Problem Solving

The value of a college or university education is a frequent topic in today’s news. “Is higher education worth the cost?” “Is higher education worth any cost?” Much jargon is used in these discussions. Words like “formation” and “socialization”. (Is “deformation” a result of a lack of “formal” education? Are uneducated people “anti-social”?) Often I wonder what professional educators are saying. Like an episode of “Twilight Zone”.

Correct information, and the basic skill of how to use it, is essential to success in human life. Evolution created our large brains. The price for splitting off from the rest of the animals is domestication. For that we have needed to solve many problems that used to be “programmed” when we were wild or “non-domesticated”. Solving problems—and being good at it—is as important to our individual survival as it is to our species.

Problem solving is eternal. Consider farming, carpentry, fishing, chess. Even gardening, photography, knitting, cooking. Can’t fake a bad meal.

Acquired at a young age, these measurable skills are essential to a college education. Young people should learn language and numeracy in high school. But “the three Rs” are warmups. Problem solving is the game of education, whether institutional or self-taught.

Take computers. People design and build them, others design and develop operating systems and still others “write” software. All done by problem solving. Many of the leaders in the development of this industry were college drop-outs. Only a couple were PhDs.

Even further, context is paramount. Computer innovations are created in real life. People program and apply the software to a particular business—steps, processes, operations—and, finally, operators use computers as tools, every bit like a carpenter uses a blueprint, saw, hammer and nails. Make a mistake, things fall apart.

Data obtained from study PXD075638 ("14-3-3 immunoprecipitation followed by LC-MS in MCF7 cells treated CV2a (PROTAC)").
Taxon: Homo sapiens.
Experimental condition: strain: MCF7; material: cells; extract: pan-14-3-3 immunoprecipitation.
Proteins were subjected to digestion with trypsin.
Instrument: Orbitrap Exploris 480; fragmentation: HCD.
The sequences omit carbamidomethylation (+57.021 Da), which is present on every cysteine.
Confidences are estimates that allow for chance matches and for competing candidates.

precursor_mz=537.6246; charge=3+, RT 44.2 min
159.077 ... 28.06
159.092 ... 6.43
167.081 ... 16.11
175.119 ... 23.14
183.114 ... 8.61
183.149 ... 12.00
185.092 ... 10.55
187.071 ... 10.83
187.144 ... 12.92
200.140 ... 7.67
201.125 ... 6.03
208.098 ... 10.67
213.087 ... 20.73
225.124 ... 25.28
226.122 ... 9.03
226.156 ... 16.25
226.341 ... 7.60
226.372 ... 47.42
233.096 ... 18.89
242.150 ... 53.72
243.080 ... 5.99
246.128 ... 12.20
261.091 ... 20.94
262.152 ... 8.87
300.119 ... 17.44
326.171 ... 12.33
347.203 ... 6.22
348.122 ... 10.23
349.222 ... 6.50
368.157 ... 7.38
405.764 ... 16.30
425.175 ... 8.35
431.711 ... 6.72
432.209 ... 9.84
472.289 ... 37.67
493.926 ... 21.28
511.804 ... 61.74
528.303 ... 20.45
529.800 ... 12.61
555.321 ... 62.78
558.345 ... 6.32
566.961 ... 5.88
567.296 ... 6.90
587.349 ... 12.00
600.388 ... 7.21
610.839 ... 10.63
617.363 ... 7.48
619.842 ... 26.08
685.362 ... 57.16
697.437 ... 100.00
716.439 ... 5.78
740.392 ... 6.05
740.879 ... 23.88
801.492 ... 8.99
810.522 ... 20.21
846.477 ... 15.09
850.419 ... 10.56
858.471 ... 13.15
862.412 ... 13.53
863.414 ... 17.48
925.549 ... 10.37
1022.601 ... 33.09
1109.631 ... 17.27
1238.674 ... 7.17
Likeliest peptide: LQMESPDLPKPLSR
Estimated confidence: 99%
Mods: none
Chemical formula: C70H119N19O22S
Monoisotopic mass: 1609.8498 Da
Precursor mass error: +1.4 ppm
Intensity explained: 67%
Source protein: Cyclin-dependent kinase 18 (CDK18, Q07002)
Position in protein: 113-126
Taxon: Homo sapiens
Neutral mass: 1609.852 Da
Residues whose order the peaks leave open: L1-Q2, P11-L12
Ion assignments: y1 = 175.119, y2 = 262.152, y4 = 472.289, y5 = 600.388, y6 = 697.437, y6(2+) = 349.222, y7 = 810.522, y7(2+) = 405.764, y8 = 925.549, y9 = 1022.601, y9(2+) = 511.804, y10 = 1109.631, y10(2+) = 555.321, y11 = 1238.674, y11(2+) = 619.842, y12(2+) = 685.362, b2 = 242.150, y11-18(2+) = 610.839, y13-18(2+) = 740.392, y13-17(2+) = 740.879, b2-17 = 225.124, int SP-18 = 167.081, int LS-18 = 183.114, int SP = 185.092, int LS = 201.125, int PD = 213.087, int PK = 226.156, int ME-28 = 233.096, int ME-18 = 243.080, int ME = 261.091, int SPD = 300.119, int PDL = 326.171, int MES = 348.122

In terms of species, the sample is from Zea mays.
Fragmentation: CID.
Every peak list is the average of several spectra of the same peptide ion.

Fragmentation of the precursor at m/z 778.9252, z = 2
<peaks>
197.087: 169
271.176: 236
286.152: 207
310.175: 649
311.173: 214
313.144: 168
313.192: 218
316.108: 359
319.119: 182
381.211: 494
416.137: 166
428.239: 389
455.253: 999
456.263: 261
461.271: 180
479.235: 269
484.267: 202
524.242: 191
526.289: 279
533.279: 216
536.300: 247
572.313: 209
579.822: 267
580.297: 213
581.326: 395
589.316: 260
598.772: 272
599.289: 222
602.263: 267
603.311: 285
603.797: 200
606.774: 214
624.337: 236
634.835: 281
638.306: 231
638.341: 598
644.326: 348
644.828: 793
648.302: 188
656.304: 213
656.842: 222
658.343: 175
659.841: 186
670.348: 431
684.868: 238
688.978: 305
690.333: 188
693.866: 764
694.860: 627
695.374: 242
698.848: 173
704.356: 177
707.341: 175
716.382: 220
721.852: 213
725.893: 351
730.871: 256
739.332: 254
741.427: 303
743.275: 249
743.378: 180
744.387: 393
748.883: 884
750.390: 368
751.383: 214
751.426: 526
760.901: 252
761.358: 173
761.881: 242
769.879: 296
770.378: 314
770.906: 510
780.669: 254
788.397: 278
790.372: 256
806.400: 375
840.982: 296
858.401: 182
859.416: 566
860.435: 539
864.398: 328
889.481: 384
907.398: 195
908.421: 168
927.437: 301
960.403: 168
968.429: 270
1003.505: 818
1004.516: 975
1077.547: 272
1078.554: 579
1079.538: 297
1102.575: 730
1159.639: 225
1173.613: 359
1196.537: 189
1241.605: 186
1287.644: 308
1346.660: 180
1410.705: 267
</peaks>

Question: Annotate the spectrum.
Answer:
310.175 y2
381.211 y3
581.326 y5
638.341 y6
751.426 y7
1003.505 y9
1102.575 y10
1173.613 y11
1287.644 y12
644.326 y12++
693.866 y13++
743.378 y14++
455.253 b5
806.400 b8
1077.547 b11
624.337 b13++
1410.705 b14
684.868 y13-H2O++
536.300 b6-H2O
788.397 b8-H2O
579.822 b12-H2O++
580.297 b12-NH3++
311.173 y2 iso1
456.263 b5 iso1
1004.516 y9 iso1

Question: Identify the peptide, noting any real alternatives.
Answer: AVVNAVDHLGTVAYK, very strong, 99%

Want to learn these information technology skills? Do them. Take a computer, read the instructions, discover what the machine can do for you, decide what you want to do with it—and do it.

From then on, your “education” consists of solving problems. Just as a camera extends your eye—or more exactly your mind’s eye—a computer extends your brain. It is a robot; it works by taking your instructions. You work by understanding its possibilities and limitations as well as the context in which it’s used. It is not intelligent—you are.

As in gardening (What do you want to grow?), or photography (What do you want to shoot?), you must know how to solve the problems that present themselves. Tools don’t work—you do.

Is college or university going to teach you, your child or grandchild problem solving? Maybe. But if you answer, “Absolutely yes”, you are deluding yourself. It may be that the opposite is true. Perhaps it is best to attend “The College of Hard Knocks”, as they call it.

A good example is learning a foreign language. Rosetta Stone and Pimsleur are a waste of time. Go to the country for two to three months, enroll in a part-time immersion course in any given town or city. They are everywhere. The rest of the day, work a part-time job and stay clear of everyone who speaks English. With the exception of Asian languages (4 to 6 months required), and with a strong desire and a natural gift for attentive talking and listening, you will return to the US with the ability to speak the language.